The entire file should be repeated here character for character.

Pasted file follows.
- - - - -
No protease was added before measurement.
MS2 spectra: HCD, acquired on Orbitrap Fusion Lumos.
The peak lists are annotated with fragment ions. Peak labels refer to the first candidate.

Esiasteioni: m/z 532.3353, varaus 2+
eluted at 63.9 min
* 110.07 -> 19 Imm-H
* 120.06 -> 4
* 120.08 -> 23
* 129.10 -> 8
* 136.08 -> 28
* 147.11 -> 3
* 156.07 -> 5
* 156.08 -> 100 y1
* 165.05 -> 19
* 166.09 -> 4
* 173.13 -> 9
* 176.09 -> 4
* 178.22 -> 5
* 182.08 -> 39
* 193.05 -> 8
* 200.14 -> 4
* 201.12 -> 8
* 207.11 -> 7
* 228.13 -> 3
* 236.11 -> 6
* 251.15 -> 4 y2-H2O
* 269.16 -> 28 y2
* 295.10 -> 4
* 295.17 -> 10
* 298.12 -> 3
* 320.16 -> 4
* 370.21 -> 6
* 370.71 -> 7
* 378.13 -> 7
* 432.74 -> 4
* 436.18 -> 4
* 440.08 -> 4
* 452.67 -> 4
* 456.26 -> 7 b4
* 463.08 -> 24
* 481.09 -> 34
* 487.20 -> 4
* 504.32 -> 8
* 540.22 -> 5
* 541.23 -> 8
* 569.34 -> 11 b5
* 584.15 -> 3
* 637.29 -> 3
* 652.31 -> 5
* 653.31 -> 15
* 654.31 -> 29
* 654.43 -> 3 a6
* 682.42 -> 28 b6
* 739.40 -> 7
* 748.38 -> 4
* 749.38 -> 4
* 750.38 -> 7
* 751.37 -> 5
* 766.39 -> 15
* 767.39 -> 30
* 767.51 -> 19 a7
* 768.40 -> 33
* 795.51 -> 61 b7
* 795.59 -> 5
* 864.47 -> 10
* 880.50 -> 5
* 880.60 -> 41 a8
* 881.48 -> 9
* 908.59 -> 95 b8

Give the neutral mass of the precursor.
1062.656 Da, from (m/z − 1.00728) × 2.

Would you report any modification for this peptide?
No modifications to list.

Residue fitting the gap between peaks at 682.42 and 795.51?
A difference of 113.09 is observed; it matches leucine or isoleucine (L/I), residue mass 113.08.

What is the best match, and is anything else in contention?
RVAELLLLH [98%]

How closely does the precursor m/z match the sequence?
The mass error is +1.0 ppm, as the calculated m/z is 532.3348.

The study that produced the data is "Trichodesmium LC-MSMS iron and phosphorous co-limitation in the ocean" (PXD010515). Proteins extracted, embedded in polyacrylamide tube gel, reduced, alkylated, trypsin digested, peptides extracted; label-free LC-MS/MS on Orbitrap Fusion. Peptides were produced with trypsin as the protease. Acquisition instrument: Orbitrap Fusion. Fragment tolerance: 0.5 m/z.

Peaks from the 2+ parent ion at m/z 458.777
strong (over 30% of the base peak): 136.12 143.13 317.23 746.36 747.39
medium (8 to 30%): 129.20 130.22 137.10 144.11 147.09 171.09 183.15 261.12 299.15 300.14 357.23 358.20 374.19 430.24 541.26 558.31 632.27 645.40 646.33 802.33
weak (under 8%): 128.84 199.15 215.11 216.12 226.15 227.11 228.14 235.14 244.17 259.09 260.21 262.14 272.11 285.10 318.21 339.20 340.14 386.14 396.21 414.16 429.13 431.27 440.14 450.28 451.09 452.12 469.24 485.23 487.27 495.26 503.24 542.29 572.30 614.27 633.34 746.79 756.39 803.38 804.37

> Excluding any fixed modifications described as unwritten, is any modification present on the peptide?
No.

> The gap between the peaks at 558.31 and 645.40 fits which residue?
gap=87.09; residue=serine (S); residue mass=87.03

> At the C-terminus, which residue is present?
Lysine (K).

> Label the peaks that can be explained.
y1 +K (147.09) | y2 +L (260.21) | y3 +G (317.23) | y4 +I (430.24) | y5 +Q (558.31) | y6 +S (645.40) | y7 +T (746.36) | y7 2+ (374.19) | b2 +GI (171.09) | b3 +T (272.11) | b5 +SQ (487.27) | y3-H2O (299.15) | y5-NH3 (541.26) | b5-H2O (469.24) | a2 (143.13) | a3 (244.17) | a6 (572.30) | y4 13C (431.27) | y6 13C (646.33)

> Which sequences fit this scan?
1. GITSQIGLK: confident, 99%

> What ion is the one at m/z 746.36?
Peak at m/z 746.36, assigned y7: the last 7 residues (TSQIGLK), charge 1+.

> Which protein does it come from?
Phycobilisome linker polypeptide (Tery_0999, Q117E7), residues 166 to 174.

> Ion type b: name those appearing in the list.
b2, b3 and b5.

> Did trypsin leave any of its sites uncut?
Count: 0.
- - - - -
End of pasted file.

No protease was added before measurement.
MS2 spectra: HCD, acquired on Orbitrap Fusion Lumos.
The peak lists are annotated with fragment ions. Peak labels refer to the first candidate.

Esiasteioni: m/z 532.3353, varaus 2+
eluted at 63.9 min
* 110.07 -> 19 Imm-H
* 120.06 -> 4
* 120.08 -> 23
* 129.10 -> 8
* 136.08 -> 28
* 147.11 -> 3
* 156.07 -> 5
* 156.08 -> 100 y1
* 165.05 -> 19
* 166.09 -> 4
* 173.13 -> 9
* 176.09 -> 4
* 178.22 -> 5
* 182.08 -> 39
* 193.05 -> 8
* 200.14 -> 4
* 201.12 -> 8
* 207.11 -> 7
* 228.13 -> 3
* 236.11 -> 6
* 251.15 -> 4 y2-H2O
* 269.16 -> 28 y2
* 295.10 -> 4
* 295.17 -> 10
* 298.12 -> 3
* 320.16 -> 4
* 370.21 -> 6
* 370.71 -> 7
* 378.13 -> 7
* 432.74 -> 4
* 436.18 -> 4
* 440.08 -> 4
* 452.67 -> 4
* 456.26 -> 7 b4
* 463.08 -> 24
* 481.09 -> 34
* 487.20 -> 4
* 504.32 -> 8
* 540.22 -> 5
* 541.23 -> 8
* 569.34 -> 11 b5
* 584.15 -> 3
* 637.29 -> 3
* 652.31 -> 5
* 653.31 -> 15
* 654.31 -> 29
* 654.43 -> 3 a6
* 682.42 -> 28 b6
* 739.40 -> 7
* 748.38 -> 4
* 749.38 -> 4
* 750.38 -> 7
* 751.37 -> 5
* 766.39 -> 15
* 767.39 -> 30
* 767.51 -> 19 a7
* 768.40 -> 33
* 795.51 -> 61 b7
* 795.59 -> 5
* 864.47 -> 10
* 880.50 -> 5
* 880.60 -> 41 a8
* 881.48 -> 9
* 908.59 -> 95 b8

Give the neutral mass of the precursor.
1062.656 Da, from (m/z − 1.00728) × 2.

Would you report any modification for this peptide?
No modifications to list.

Residue fitting the gap between peaks at 682.42 and 795.51?
A difference of 113.09 is observed; it matches leucine or isoleucine (L/I), residue mass 113.08.

What is the best match, and is anything else in contention?
RVAELLLLH [98%]

How closely does the precursor m/z match the sequence?
The mass error is +1.0 ppm, as the calculated m/z is 532.3348.

The study that produced the data is "Trichodesmium LC-MSMS iron and phosphorous co-limitation in the ocean" (PXD010515). Proteins extracted, embedded in polyacrylamide tube gel, reduced, alkylated, trypsin digested, peptides extracted; label-free LC-MS/MS on Orbitrap Fusion. Peptides were produced with trypsin as the protease. Acquisition instrument: Orbitrap Fusion. Fragment tolerance: 0.5 m/z.

Peaks from the 2+ parent ion at m/z 458.777
strong (over 30% of the base peak): 136.12 143.13 317.23 746.36 747.39
medium (8 to 30%): 129.20 130.22 137.10 144.11 147.09 171.09 183.15 261.12 299.15 300.14 357.23 358.20 374.19 430.24 541.26 558.31 632.27 645.40 646.33 802.33
weak (under 8%): 128.84 199.15 215.11 216.12 226.15 227.11 228.14 235.14 244.17 259.09 260.21 262.14 272.11 285.10 318.21 339.20 340.14 386.14 396.21 414.16 429.13 431.27 440.14 450.28 451.09 452.12 469.24 485.23 487.27 495.26 503.24 542.29 572.30 614.27 633.34 746.79 756.39 803.38 804.37

> Excluding any fixed modifications described as unwritten, is any modification present on the peptide?
No.

> The gap between the peaks at 558.31 and 645.40 fits which residue?
gap=87.09; residue=serine (S); residue mass=87.03

> At the C-terminus, which residue is present?
Lysine (K).

> Label the peaks that can be explained.
y1 +K (147.09) | y2 +L (260.21) | y3 +G (317.23) | y4 +I (430.24) | y5 +Q (558.31) | y6 +S (645.40) | y7 +T (746.36) | y7 2+ (374.19) | b2 +GI (171.09) | b3 +T (272.11) | b5 +SQ (487.27) | y3-H2O (299.15) | y5-NH3 (541.26) | b5-H2O (469.24) | a2 (143.13) | a3 (244.17) | a6 (572.30) | y4 13C (431.27) | y6 13C (646.33)

> Which sequences fit this scan?
1. GITSQIGLK: confident, 99%

> What ion is the one at m/z 746.36?
Peak at m/z 746.36, assigned y7: the last 7 residues (TSQIGLK), charge 1+.

> Which protein does it come from?
Phycobilisome linker polypeptide (Tery_0999, Q117E7), residues 166 to 174.

> Ion type b: name those appearing in the list.
b2, b3 and b5.

> Did trypsin leave any of its sites uncut?
Count: 0.